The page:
How We Raised $300K And Built A Crypto Tracking App [3K+ Downloads On Launch Day]
I'm Ben Sash, founder and CEO of Dexfolio! Our product is a mobile app that allows users to easily track their crypto investments!
In the not-so-distant past (let's say 3 to 4 years ago), trading was simple. There wasn't much to do with all your crypto assets other than trade on exchanges. Most people did not need a portfolio tracker.
But then 2020 came along, and with it, massive growth in the decentralized finance space. Defi protocols such as smart contracts enabled decentralized transactions to take place, creating an entirely new form of investing. Investment options exploded and suddenly tech companies were scrambling to create decentralized applications to manage newly-complex portfolios.
We recognized the need for an industry-specific portfolio tracker; the earliest tracking apps proved to be unsuited to the defi space in many ways. Now, a new generation of portfolio trackers is emerging in the marketplace, and with it, some beautifully designed, user-friendly technology that makes keeping track of your portfolio a pleasure.
We raised over $300,000 to bring this application to life. After 6 months of development and 3 months of beta testing, we have launched the app.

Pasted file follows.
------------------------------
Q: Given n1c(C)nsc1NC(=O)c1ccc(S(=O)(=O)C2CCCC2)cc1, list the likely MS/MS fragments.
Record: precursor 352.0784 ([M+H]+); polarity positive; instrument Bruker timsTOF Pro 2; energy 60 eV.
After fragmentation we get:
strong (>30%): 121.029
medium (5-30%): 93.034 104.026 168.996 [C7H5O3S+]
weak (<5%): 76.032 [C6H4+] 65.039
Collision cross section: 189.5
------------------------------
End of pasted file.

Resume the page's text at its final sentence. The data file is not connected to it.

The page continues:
On launch day, we had over 3,000 downloads, and our community is rapidly growing and is now over 20K members large!
What's your backstory and how did you come up with the idea?
I first started investing in crypto in 2017, and I experienced the ups and downs of the crypto world. Then in 2021, I got sucked right back in. This time I experienced a lot of frustrations with tracking my portfolio. I had too many tokens across too many chains and I kept missing the pumps.
I was using a tracker that was built to track centralized exchanges, but not DeFi wallets like MetaMask and Trust Wallet. After searching for an app that satisfied the issues I was facing, I turned up empty-handed. So I decided to make an app to allow users to track their crypto tokens effectively.
I was well equipped for the task with my 6 years of experience in product design. This meant I was able to quickly design a concept for the app, which I published online within 3 days of thinking of the idea. The app quickly caught the attention of the crypto community and within 1 month I started building a working MVP.